If there’s one thing the election debates have failed to do it’s to capture the depth and range of opinion of the voters. The row instigated by Nigel Farage about the BBC audience for the so-called challengers’ debate focused on whether some opinions were applauded more than others, which is a sign of just how uncontroversial the public’s appearances have been in those events so far. What we’ve had is polite people putting polite questions, and the ITV leaders’ debate in Salford was so well organised that for most of the transmission you hardly knew there was an audience at all. It was therefore more reassuring than alarming that the people assembled by the BBC at Central Hall in Westminster occasionally proved that they hadn’t dozed off.
For these big events, broadcasters want to be fair but they also know that the parties would be unforgiving if a debate generated an awkward encounter between politician and public – of which the classic remains Diana Gould’s televised interrogation of Margaret Thatcher about the sinking of the Belgrano during the 1983 campaign. But this desire to avoid ruffling feathers seems to be the instinct when the public is allowed to speak in the most viewed news bulletins, too. The BBC has been running a series entitled “My Election”, which features voters from around the country, and it is pleasant viewing – but it seems to focus on nice people doing picturesque things, whether it’s going for walks in the Peak District expressing mild worries about planning or bantering amiably at their fishmonger’s stall.
Vox pops, as they are universally known in newsrooms, are a staple element of many reports year round. Even outside a campaign, they tend to be rigidly balanced – so an interviewee in the street who thinks the NHS is marvellous will be followed by one who thinks it needs improvement. It perks up a piece otherwise full of talking heads but it is seldom illuminating. In campaign reporting, I was struck by the blandness of many of the vox pops featured in the run-up to the Scottish referendum. There was the battle you could witness being fought on social media, with its raw emotion and at times brutality, and then the standard Yes/No fodder that appeared in the flagship news programmes.
I had a similar insight at the recent Lincoln parliamentary hustings at Bishop Grosseteste University. There was a passion that gets squeezed out of a lot of the broadcasting, whether it’s the commitment to issues close to students’ hearts or the anger at a disenfranchising political system. This is of a piece with some views that are underplayed in the media: a report for the BBC Trust in 2013 identified the relative absence from the airwaves of the case being made for the renationalisation of the energy companies or for active trade unionism – opinions held by millions on the left – or for private education and more private health care from the right. Equally, we seldom see people of faith engaging in the highest-profile political debates, and my guess is that the producers would run a mile from a devout Christian or Muslim putting a question based on belief.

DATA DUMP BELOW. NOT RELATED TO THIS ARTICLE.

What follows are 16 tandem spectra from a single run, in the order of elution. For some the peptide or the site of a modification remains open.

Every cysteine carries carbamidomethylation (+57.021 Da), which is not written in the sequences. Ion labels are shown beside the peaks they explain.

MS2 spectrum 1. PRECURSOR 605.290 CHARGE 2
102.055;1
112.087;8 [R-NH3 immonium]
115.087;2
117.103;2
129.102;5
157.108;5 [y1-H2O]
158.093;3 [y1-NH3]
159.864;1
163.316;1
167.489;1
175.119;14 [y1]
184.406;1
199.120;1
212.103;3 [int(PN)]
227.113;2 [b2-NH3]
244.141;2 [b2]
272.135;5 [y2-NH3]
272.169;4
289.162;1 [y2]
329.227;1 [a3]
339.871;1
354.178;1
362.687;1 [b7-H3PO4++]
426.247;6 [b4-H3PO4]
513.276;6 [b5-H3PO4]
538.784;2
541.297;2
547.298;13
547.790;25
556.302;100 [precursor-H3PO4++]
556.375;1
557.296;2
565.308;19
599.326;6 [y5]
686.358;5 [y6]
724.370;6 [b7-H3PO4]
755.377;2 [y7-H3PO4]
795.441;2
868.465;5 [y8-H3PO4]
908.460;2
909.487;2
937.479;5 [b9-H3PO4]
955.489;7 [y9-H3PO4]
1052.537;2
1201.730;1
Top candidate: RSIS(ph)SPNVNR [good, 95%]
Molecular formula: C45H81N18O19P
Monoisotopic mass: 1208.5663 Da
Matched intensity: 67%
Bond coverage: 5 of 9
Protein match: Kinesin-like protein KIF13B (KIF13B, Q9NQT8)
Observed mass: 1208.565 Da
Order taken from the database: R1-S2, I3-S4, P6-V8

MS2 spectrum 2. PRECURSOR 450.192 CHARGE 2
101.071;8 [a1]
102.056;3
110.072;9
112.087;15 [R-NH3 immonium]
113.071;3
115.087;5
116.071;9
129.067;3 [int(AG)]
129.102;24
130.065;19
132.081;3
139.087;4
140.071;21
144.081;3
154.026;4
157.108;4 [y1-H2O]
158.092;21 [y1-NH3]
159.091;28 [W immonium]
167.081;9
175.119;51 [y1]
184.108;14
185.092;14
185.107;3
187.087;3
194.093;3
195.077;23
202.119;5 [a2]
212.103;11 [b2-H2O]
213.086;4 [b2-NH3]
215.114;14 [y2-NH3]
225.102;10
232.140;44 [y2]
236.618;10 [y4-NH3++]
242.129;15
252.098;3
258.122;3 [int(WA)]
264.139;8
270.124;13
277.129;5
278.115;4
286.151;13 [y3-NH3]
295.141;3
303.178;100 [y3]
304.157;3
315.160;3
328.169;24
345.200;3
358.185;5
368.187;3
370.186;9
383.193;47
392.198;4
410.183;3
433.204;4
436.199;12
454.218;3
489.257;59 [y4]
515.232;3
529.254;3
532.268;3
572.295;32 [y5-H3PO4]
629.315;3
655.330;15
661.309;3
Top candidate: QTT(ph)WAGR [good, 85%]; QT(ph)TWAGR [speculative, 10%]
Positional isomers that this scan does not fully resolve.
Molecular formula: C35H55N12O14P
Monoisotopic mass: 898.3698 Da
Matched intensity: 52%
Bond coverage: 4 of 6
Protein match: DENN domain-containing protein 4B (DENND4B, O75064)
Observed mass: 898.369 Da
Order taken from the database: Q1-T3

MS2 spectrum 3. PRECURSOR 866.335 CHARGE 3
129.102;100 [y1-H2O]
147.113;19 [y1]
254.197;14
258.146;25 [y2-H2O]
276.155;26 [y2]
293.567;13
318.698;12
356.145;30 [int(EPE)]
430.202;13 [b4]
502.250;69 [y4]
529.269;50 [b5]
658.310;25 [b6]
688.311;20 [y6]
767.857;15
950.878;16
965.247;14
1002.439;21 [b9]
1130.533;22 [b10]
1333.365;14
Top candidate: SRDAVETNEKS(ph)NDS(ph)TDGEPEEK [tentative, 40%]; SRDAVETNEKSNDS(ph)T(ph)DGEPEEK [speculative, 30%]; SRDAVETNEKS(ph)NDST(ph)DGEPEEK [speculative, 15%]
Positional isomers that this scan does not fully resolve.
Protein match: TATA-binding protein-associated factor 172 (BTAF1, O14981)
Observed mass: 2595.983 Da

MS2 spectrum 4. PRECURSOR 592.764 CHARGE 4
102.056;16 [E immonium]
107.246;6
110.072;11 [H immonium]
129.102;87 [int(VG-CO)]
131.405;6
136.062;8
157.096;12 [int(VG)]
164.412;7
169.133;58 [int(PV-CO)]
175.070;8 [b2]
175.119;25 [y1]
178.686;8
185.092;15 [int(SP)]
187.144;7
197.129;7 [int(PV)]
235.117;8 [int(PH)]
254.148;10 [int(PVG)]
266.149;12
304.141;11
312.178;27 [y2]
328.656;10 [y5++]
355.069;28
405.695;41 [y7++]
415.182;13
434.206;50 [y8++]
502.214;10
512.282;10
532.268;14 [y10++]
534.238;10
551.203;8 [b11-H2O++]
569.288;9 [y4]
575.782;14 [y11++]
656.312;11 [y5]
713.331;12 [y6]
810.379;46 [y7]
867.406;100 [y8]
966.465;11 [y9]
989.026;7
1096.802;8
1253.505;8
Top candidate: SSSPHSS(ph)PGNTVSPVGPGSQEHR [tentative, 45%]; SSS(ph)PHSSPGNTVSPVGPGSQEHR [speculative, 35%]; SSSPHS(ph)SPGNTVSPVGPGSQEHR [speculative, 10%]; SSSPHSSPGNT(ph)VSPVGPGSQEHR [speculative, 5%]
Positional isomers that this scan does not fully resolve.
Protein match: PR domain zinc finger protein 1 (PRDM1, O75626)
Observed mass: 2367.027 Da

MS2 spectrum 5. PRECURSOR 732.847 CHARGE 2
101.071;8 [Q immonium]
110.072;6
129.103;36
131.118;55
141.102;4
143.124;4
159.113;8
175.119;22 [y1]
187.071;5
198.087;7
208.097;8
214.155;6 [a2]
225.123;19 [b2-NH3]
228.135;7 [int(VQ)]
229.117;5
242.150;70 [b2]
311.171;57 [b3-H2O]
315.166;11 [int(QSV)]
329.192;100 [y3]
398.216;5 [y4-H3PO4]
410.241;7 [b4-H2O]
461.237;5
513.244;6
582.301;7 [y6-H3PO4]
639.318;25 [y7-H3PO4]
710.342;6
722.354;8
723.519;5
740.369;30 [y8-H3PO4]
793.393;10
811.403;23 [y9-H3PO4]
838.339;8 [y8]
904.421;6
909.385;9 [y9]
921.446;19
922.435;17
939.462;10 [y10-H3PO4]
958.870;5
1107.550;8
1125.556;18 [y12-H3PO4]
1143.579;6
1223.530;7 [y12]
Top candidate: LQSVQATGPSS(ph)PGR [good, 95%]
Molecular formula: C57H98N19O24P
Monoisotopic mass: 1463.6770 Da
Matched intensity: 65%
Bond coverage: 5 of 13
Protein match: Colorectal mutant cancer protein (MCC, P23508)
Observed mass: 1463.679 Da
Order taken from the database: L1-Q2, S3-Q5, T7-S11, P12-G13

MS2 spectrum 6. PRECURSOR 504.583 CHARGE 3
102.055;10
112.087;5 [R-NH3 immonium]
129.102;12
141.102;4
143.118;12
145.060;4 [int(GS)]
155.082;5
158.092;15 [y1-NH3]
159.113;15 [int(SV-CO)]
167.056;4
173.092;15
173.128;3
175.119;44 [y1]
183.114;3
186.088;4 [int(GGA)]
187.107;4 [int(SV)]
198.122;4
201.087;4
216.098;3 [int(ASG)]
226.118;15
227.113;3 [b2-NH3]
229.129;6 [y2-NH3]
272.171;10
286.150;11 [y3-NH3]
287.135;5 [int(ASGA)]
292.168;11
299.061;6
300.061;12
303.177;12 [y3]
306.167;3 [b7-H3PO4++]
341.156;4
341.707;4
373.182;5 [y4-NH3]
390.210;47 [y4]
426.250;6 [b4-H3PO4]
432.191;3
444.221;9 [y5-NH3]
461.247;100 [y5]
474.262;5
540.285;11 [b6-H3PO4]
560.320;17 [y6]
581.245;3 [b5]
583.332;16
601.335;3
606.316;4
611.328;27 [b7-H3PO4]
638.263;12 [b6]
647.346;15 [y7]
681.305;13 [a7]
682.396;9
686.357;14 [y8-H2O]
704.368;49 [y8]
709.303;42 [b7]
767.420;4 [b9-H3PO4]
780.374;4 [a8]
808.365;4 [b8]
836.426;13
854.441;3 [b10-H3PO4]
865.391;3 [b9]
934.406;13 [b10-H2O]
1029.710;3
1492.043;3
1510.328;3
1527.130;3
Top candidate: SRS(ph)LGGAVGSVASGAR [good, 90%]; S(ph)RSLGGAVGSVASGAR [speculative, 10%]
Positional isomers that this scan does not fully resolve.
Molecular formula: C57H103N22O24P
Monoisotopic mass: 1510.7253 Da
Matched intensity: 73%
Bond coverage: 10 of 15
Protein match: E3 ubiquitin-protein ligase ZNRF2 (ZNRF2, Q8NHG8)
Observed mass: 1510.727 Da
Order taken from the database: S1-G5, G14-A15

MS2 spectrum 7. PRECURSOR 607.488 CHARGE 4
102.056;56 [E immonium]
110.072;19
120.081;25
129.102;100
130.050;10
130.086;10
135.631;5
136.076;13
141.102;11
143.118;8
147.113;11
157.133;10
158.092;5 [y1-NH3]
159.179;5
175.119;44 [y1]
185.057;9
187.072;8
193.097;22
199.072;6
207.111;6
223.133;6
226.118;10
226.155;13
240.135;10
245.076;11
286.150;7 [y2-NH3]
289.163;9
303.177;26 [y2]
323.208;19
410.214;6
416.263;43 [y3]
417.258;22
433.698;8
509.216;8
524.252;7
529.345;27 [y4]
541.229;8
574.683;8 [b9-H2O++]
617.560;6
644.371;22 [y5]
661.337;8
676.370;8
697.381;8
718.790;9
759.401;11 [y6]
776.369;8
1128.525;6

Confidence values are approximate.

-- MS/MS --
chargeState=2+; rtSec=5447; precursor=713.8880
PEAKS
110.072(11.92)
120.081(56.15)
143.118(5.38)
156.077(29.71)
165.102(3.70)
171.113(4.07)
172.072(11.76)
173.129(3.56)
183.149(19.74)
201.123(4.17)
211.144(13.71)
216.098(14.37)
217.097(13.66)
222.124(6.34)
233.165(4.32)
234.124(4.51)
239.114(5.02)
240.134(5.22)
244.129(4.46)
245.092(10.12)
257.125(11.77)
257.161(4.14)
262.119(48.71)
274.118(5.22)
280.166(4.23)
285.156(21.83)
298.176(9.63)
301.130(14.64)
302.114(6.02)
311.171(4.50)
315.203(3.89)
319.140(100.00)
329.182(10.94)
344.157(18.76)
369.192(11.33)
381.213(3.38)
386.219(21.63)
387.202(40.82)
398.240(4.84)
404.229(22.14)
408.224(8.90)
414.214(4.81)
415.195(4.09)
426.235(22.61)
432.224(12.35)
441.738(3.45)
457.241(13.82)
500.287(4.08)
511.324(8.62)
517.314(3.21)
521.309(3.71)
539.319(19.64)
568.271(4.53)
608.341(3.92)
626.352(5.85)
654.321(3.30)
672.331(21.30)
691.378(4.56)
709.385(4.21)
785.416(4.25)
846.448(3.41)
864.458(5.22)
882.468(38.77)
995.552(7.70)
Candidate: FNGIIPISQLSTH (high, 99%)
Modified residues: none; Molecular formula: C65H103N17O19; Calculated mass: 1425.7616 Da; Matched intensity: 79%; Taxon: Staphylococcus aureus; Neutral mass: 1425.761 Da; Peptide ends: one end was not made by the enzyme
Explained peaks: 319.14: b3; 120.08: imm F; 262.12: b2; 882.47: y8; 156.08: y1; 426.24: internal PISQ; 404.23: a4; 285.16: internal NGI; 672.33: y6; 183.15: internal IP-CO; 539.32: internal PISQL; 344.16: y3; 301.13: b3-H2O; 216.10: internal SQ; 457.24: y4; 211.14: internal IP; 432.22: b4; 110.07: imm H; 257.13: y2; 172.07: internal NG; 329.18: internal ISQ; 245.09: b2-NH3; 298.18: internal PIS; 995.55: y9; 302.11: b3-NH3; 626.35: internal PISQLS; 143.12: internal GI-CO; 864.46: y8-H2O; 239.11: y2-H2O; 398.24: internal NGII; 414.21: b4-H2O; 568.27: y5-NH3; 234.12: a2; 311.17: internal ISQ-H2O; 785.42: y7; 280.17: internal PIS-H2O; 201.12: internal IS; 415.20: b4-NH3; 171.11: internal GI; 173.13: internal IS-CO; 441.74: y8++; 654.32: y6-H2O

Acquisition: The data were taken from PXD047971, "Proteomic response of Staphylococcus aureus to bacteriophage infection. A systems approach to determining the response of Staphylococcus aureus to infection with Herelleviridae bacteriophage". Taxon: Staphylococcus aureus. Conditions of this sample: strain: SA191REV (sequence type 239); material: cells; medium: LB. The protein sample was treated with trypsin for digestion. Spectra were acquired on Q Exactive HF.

This doesn’t mean that the broadcasters aren’t trying to reflect the country in this campaign. The geographical range remains impressive, and radio – with its greater flexibility – can let the people speak at greater length. It also doesn’t mean good practice is absent from television. BBC3’s Free Speech programmes have been lively; and within the more constrained bulletins I’ve been taken by Joey Jones’s pieces on Sky News where he lets viewers into his confidence about how his grass-roots reporting is done. Sometimes an item is shot with two cameras to show the filming taking place, and he tells us when he hits a problem. He struggled to find a Labour vox pop in Ipswich, he tells us, and people in Perth were cagey: “…not once in my trips to marginal seats over recent weeks has it been so hard to engage voters in political conversation”. Jones avoids the standard trap of pay-offs that say it’s now up to the voters or only time will tell: he leaves you with a judgement based on his experience.
More broadly, what we see happening in this campaign is the intersection of the old broadcasting world and the digital future. The web and social media are unregulated, which is both liberating and at times unsettling. The broadcasters are regulated in a way that ensures impartiality, but risks overpoliteness and homogeneity. Given that the established media still dominate consumption, and that fairness to all parties is a democratic obligation, it would be a mistake to rip up the rules and let anything go; but the broadcasters should take more risks with opinions that challenge established thinking and grab your attention. They should aim for conclusions as well as reportage.
I know that if I’d still been at the BBC, I’d have raised questions about the audience at the Central Hall debate; and I’m sure executives will be crawling over the invitation list for the Question Time specials with the party leaders next week. But now I’m outside I can see the greater virtue in letting the people speak and react as they see fit; and we should trust the audience at home to make their own mind up about what they observe. If the electorate is mature enough to choose a government, it can be a vigorous and wise part of the campaign, too.
Roger Mosey is the Master of Selwyn College, Cambridge, and a former BBC executive